In the previous post, we saw that if we start with a trait that is present in just 0.1% of the population (i.e., f=0.001), and if this has a small selection advantage of size s=0.01, this will grow to 99.9% (F=0.999) in just under 1,400 generations, which is a very short time on the geological scale.
But in a population of one million, an initial fraction of f=0.001 means that we are starting with about 1000 organisms having the favorable mutation. But it could be argued that new mutations usually start with just a single new kind of organism being produced in one single organism. How does that affect the calculation?
Suppose that you have a population of organisms of size N and they all start out having the same gene at a particular position (called the ‘locus’) on one of the chromosomes that make up the DNA. Now suppose a random mutation occurs in just one organism, the way that it was described in an earlier post in this series describing the shift from violet to UV sensitive sight in some birds. Most of the time, even a favorable mutation will disappear because of random chance because (say) that mutated organism died before it produced any offspring or it did produce a few and that particular gene was not inherited. But on occasion that mutation will spread. How likely is it that such a single mutation will spread to every single organism (i.e., become ‘fixed’ in the population)?
When one is not dealing with deterministic systems involving smoothly varying numbers (as was done in the previous case), a different kind of calculation (based on probabilities and known as ‘stochastic’) has to be done, and in this case the expectation value for the number of generations T taken for the single new mutation to spread all over and become fixed in the population (i.e. to spread to 100% of the organisms) is given by T=(2/s)ln(2N) generations, where ‘ln’ stands for natural logarithms. (Molecular Evolution, Wen-Hsiung Li, 1997, p. 49)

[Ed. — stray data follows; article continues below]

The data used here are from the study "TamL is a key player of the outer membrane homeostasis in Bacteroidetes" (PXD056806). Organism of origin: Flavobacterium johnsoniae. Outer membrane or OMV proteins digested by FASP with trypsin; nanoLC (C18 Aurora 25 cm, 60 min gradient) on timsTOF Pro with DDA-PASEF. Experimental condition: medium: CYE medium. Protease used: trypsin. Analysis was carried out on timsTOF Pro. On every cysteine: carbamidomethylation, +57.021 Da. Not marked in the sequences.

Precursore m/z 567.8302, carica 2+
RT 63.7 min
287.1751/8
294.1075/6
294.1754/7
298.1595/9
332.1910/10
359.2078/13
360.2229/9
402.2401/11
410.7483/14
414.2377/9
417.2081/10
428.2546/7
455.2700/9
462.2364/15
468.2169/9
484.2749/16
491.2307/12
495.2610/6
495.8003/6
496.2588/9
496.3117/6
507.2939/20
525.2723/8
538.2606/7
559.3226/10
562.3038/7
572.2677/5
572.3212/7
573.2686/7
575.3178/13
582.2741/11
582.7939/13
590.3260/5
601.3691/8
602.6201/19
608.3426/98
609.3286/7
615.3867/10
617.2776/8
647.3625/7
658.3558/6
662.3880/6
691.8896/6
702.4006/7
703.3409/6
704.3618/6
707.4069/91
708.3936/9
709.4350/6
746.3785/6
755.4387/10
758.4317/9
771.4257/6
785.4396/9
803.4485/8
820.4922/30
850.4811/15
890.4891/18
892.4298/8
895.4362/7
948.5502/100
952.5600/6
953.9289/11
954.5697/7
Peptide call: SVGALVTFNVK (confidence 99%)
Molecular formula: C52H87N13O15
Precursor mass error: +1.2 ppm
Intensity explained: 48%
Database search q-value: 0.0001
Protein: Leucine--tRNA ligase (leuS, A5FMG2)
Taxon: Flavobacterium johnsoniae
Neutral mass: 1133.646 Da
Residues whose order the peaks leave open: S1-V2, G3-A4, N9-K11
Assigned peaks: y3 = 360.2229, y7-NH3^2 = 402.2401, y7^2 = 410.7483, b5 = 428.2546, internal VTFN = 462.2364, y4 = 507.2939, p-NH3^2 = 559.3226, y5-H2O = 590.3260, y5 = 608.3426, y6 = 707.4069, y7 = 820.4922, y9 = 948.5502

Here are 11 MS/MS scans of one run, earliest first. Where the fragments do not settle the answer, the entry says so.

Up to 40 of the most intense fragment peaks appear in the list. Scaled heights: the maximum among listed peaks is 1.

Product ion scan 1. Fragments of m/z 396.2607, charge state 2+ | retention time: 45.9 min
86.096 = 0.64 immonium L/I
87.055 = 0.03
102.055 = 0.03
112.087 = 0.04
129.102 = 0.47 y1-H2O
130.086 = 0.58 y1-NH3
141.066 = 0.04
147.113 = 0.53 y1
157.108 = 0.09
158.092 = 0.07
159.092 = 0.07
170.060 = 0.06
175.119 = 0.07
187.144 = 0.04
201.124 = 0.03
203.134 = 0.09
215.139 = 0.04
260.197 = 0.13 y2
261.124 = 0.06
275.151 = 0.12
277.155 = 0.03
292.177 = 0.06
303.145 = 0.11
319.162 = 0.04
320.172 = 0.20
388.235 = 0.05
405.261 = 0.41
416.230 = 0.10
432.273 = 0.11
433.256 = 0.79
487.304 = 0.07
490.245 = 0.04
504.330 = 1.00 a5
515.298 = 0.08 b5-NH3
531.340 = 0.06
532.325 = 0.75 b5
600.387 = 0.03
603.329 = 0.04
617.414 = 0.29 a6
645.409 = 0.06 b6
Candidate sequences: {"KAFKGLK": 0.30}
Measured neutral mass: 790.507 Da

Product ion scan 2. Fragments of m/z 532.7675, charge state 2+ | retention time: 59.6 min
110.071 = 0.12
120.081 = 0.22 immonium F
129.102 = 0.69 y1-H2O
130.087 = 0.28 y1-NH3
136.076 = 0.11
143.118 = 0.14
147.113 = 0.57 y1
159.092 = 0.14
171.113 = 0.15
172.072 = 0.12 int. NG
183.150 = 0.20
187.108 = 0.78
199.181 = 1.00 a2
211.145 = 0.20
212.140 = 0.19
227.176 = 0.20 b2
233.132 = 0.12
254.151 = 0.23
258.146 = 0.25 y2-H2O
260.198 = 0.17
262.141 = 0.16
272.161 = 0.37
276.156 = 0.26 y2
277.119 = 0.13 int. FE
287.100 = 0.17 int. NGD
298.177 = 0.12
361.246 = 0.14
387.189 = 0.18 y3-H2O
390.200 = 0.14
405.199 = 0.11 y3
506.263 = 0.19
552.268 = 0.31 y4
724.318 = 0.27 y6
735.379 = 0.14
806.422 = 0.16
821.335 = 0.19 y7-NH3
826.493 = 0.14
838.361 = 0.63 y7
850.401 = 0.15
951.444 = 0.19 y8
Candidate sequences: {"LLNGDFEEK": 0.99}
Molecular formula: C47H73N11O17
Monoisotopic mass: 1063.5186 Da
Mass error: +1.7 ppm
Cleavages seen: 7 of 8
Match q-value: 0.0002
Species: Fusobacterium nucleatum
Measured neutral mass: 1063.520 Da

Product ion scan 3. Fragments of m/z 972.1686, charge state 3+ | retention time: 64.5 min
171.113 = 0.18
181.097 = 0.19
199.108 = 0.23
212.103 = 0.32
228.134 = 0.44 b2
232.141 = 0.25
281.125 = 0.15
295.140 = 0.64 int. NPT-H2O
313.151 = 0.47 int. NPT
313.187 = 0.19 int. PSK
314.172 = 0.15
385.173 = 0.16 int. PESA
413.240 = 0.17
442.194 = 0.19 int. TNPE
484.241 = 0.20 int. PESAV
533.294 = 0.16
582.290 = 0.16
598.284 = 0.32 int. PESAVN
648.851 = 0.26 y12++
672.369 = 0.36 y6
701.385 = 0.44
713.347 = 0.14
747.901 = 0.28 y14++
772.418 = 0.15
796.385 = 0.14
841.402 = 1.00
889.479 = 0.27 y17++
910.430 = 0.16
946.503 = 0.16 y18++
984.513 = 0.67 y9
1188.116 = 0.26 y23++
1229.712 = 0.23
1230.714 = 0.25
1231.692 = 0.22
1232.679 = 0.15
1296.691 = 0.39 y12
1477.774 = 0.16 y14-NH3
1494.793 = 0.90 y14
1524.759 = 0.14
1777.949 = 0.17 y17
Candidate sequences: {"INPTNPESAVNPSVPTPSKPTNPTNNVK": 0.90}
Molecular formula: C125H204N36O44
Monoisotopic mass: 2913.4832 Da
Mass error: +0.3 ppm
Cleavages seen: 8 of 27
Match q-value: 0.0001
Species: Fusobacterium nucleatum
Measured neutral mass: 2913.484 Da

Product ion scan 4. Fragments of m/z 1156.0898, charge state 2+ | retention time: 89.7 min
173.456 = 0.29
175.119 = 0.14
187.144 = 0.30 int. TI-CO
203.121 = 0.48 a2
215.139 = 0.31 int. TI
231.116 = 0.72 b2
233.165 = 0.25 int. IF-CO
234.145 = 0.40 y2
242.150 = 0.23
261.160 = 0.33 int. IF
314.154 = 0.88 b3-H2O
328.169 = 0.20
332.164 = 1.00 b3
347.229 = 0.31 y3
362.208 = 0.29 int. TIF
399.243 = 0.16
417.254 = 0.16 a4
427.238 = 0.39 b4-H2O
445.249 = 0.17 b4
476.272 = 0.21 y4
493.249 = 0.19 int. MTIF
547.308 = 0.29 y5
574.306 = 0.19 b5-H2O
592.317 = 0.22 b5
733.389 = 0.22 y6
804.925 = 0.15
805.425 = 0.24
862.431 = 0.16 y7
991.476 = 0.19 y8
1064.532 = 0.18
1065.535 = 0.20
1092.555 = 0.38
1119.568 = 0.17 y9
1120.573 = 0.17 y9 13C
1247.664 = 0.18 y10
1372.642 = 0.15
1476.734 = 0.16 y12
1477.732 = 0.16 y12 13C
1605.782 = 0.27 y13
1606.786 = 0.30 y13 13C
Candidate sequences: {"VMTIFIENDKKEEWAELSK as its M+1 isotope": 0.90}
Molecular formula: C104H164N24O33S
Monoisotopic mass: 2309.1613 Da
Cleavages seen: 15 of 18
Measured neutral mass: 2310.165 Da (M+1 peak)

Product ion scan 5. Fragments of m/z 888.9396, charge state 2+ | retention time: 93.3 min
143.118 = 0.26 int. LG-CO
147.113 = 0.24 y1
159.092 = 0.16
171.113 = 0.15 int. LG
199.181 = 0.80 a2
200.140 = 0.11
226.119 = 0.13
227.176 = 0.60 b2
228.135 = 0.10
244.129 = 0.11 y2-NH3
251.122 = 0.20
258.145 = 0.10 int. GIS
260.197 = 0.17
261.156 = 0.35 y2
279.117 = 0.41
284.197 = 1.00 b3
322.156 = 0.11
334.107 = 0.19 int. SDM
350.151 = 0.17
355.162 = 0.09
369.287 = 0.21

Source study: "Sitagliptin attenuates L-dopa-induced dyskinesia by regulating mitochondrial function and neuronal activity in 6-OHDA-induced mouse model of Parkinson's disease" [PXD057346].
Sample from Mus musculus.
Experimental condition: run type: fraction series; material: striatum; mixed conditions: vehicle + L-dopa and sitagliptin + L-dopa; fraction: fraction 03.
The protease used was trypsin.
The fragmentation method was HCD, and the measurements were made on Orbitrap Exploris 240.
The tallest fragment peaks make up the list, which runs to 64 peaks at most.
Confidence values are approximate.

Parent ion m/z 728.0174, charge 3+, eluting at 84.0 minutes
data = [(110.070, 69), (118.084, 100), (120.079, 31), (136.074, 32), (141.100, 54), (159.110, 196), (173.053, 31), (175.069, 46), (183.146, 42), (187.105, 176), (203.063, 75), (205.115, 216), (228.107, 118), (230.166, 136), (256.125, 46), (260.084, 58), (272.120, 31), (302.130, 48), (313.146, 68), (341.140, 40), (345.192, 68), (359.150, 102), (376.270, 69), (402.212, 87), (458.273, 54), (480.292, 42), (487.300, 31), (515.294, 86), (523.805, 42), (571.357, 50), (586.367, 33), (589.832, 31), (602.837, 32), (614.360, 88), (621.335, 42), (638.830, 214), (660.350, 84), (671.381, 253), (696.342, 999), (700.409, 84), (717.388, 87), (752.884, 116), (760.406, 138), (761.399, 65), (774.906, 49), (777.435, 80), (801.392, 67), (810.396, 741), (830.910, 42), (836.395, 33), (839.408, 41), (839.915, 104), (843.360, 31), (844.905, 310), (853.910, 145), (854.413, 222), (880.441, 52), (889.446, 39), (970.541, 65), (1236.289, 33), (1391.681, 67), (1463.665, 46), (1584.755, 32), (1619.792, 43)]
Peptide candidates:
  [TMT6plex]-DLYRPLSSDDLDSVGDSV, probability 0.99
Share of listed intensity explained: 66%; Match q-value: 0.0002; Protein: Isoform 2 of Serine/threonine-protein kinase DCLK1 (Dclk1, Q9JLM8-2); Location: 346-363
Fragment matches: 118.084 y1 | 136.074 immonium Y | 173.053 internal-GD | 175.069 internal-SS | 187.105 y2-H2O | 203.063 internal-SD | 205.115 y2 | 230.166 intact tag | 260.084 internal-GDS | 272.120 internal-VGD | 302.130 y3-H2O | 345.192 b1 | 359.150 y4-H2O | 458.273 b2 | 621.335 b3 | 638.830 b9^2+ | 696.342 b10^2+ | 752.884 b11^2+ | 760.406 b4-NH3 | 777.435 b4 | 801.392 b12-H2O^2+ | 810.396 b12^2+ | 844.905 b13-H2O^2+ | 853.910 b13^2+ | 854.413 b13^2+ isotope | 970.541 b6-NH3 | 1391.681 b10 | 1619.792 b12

Even if s is taken as a very small advantage of size 0.01, for a population of N=one million, the average time taken for just a single mutation to become fixed is just 2,900 generations. So we see that mutations occurring in a single organism can become universal in a very short period on the geological time scale.
There are two important points that need to be emphasized.
There first is that even a very small selection advantage is sufficient to have that mutation dominate the species. This means that the advantage may not be even visible in the organism itself, which may look like every other organism in the species. For example, an eye mutation that works better by just a tiny bit may look like every other eye. Thus we should not think in terms of big changes for natural selection to work.
The second point is that even starting from a single mutation, as long as it takes hold (which has a probability of 2s of happening) and does not disappear and has an selection advantage however small, the mutation can spread surprisingly rapidly in the population and become universal and form the basis for future mutations.
It is interesting that even if there is no survival advantage to the new gene (i.e., s=0 and the mutation is said to be ‘neutral’), the mutation can on occasion still spread and become fixed, except that now the average time taken is much longer and given by T=4N generations. So that for a population of one million it would take on average about 4 million generations for a neutral mutation to spread everywhere, as compared to just 2,900 generations for a selection advantage of 0.01.
Darwin did not have access to this kind of mathematical analysis, which came long after his death. It is a tribute to his genius that he intuitively sensed the power of cumulative change over long time scales.
So far, I have shown how the first two items in the three components of natural selection, although seeming to have small probabilities of occurring, actually are quite likely. The third aspect of natural selection that has to be looked at is how the cumulative effects of small changes lead to big changes.
POST SCRIPT: Some real fact-checking